Monday, March 27, 2006

The sentencing of Jesus (part 2)

Pilate is between a rock and a hard place. The Jewish leaders have asked him to carry out the execution of Jesus, a man who Pilate believes to be innocent. Pilate was extremely superstitious. He can only imagine how the gods would ultimately punish him if he so severely punished an innocent man like this. Yet, if he did not give the Jewish leaders what they wanted he was sure that they would stir up the crowd into a riot which would get back to Tiberius. Pilate was already warned by the Emperor that one more upheaval and he would most certainly lose his position and most likely his life.

Pilate comes up with the idea to use the custom of releasing a prisoner at Passover to free him from this plight. He would set Jesus up against Barabbas, the most notorious criminal of that day and let the people choose which he should release. Surely they would choose Jesus over Barabbas. However, Pilate underestimates the ability of the Jewish religious leaders to stir up the crowd. As Pilate asks for their decision, the mob cries for Barabbas to be released. Pilate’s utter dismay at this turn of events is seen by his inquiry to the crowd, “Then what shall I do with Jesus?” The crowd’s answer causes Pilate to shiver in fear. “Crucify Him,” they yell. “Crucify Him!”

Pilate’s problem was that he knew Jesus was innocent. This is seen all throughout the Gospel accounts (Jn 18:38; 19:4-6; Mt 27:24; Lk 23:14-22). But the crowd was nearing riot stage with their insistence that Jesus be crucified. Pilate feared the people more than he feared the gods. He wanted to satisfy the people (Mt 27:24) so that he could keep his position of power. Pilate had no moral courage whatsoever. So he does three things. He releases Barabbas. He has Jesus scourged (probably hoping that this would be enough to satisfy the blood-thirst crowd, but it wasn’t). Finally, he hands Jesus over to be crucified.

If you have seen the movie, “The Passion of the Christ,” then you have some idea how brutal scourging was. It was reserved for male murderers. So cruel was it that Roman citizens were exempt from its punishment. It was conducted by trained soldiers called, “lictors,” who used a whip with a short wooden handle with strips of leather, imbedded with pieces of metal or bone. The criminal was tied to a post with his wrists high over head and his feet dangling so that his body was taunt. Muscles and arteries were lacerated and often the kidneys, spleen and other organs were exposed and even slashed. Some criminals did not even make it to crucifixion as they would die of the scourging.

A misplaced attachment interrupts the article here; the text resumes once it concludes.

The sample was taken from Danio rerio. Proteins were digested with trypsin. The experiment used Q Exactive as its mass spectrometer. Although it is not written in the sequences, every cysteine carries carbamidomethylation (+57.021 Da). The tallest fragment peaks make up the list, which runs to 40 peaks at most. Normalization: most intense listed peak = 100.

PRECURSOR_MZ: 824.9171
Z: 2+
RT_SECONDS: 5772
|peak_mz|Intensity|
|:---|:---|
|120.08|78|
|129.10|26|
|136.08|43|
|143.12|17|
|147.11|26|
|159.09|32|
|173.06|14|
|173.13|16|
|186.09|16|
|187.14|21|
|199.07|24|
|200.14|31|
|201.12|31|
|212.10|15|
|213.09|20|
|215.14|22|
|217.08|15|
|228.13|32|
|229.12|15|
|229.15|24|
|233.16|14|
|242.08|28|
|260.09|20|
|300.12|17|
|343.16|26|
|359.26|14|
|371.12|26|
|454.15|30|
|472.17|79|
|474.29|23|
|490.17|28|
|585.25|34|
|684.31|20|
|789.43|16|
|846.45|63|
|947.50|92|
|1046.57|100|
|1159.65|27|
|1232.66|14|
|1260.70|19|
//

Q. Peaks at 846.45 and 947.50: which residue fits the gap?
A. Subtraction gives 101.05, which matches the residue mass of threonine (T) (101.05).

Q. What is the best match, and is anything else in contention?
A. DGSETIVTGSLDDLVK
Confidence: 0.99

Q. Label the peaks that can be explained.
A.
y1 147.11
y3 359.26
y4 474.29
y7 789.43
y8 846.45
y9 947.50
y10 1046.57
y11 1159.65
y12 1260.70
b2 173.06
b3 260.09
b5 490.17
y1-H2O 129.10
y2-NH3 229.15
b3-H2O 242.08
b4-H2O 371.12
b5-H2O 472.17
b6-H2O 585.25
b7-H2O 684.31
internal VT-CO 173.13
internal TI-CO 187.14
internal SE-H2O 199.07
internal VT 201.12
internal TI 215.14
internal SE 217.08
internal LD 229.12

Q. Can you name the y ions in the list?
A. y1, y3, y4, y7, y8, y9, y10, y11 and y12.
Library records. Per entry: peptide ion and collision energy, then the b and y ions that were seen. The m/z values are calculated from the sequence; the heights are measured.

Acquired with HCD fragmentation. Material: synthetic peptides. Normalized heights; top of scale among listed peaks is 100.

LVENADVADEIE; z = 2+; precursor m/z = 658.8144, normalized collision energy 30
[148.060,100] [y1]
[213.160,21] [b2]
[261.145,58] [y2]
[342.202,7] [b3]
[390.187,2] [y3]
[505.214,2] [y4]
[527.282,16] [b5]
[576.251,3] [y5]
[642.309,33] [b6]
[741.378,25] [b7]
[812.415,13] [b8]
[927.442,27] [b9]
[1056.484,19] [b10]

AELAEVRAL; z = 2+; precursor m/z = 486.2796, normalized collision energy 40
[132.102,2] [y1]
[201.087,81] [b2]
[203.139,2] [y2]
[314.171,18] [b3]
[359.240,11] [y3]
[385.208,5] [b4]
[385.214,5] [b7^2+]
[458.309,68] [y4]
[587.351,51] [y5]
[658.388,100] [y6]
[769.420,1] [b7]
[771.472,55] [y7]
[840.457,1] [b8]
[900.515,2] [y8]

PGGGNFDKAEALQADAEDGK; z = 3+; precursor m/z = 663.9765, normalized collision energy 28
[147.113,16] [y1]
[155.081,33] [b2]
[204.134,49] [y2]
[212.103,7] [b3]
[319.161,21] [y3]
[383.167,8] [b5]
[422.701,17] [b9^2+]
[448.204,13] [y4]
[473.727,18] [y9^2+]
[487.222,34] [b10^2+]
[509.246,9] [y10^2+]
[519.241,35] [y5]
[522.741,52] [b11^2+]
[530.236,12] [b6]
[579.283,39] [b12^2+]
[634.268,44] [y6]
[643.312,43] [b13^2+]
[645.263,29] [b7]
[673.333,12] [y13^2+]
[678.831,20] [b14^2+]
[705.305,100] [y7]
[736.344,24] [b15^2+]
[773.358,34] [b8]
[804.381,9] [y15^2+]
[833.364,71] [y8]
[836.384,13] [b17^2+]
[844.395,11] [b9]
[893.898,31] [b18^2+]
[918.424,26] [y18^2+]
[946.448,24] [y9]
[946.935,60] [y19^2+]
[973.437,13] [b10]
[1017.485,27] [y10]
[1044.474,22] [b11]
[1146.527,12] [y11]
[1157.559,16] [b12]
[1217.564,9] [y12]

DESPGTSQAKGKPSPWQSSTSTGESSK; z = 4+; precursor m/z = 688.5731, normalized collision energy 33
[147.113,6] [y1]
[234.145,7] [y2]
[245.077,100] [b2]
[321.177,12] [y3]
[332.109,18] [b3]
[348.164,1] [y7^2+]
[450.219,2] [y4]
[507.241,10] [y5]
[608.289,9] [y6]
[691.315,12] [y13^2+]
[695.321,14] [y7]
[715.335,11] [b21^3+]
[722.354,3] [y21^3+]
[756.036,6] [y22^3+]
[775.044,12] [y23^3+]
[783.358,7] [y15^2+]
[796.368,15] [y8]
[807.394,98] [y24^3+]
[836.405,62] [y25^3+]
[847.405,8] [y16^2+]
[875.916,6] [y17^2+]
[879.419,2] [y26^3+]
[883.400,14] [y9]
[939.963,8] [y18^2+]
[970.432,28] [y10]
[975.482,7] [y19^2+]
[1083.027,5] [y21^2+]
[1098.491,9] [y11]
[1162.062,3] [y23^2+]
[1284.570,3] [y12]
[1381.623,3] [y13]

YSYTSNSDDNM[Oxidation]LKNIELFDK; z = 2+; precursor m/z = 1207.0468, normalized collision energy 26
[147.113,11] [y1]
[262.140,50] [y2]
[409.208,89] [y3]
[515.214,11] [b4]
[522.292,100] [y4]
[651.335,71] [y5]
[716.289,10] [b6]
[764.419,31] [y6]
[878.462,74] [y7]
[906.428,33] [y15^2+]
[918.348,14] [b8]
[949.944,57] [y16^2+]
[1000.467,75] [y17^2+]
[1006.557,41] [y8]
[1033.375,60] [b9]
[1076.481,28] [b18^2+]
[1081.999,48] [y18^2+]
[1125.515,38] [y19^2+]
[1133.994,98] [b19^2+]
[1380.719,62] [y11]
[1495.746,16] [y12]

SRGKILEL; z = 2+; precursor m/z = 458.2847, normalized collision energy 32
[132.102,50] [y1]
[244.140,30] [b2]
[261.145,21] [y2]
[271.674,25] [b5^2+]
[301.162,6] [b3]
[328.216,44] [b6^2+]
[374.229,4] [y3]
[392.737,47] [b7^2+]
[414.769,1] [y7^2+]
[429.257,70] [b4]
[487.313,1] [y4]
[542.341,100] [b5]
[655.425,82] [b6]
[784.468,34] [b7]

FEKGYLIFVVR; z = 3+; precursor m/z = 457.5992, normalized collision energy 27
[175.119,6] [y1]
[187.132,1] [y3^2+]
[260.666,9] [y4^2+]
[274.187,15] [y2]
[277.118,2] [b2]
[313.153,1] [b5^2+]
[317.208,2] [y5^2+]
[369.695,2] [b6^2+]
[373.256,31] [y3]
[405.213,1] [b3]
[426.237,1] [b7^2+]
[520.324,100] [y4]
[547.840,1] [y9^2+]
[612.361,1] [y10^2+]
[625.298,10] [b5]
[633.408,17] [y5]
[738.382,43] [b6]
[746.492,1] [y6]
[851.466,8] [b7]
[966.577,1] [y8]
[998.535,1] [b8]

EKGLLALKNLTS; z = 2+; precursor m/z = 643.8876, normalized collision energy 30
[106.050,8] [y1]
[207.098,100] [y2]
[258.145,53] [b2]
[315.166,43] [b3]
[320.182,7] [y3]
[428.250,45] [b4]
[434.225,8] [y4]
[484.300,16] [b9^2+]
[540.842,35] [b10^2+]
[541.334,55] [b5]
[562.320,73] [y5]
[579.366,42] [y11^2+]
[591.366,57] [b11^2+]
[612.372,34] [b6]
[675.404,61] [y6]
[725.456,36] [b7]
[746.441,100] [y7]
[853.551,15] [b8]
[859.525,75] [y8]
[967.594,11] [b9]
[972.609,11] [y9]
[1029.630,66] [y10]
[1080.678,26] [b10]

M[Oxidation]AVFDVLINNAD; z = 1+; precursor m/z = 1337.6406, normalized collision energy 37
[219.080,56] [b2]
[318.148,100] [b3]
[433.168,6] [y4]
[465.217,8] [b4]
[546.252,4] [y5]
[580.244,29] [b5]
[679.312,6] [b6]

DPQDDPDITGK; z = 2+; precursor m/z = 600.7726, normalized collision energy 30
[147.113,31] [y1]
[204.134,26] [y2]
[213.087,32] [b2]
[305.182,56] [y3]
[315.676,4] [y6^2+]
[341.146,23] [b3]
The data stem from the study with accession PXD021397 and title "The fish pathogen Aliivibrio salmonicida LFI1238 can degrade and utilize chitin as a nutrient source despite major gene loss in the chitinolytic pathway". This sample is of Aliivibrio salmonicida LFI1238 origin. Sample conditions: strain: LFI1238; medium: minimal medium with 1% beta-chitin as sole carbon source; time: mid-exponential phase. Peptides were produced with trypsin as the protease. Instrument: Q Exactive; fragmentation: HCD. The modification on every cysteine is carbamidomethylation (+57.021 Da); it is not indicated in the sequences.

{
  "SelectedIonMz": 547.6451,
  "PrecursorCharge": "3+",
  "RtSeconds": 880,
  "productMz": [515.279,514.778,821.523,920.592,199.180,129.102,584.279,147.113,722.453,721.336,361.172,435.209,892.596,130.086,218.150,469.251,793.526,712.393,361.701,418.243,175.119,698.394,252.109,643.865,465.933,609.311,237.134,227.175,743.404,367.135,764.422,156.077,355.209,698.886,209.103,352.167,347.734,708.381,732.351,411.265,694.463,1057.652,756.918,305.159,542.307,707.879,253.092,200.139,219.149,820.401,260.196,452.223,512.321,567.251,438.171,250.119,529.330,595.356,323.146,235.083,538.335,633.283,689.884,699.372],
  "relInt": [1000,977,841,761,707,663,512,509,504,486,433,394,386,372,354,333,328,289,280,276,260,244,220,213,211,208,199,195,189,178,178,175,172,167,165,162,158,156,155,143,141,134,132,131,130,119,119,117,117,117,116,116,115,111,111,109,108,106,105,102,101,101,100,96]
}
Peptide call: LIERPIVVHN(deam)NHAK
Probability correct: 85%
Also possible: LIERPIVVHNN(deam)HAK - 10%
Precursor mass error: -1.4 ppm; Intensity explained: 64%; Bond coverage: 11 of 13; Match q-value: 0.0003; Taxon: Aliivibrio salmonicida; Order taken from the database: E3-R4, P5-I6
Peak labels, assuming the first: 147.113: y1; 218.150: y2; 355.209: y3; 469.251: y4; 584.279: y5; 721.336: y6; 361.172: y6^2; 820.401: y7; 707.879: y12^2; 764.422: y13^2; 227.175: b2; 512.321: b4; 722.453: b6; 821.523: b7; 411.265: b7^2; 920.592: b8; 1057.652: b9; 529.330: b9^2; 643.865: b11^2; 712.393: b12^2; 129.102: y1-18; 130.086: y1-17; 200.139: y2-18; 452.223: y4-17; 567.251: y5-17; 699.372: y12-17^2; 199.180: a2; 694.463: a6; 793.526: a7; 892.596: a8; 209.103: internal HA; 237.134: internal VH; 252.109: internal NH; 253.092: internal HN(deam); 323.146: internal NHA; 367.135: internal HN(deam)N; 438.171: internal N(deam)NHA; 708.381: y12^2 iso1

The soldiers then took Jesus into the Praetorium, the Jerusalem residence of Pilate. They mockingly dressed Him in purple, the color of royalty. They twisted a crown of thorns and put it on His head and verbally mocked Him saying, “Hail, King of the Jews!” They used clubs to beat the crown of thorns deep into His head and they struck Him with their fists. They repeatedly spit on Him and knelt before Him in mock homage. And through this all, Jesus gave an example to His followers of how they should conduct themselves in the face of persecution (see First Peter 2:21-24). When the tired of using Jesus for entertainment, they put His clothes back on Him and led Him out to crucify Him.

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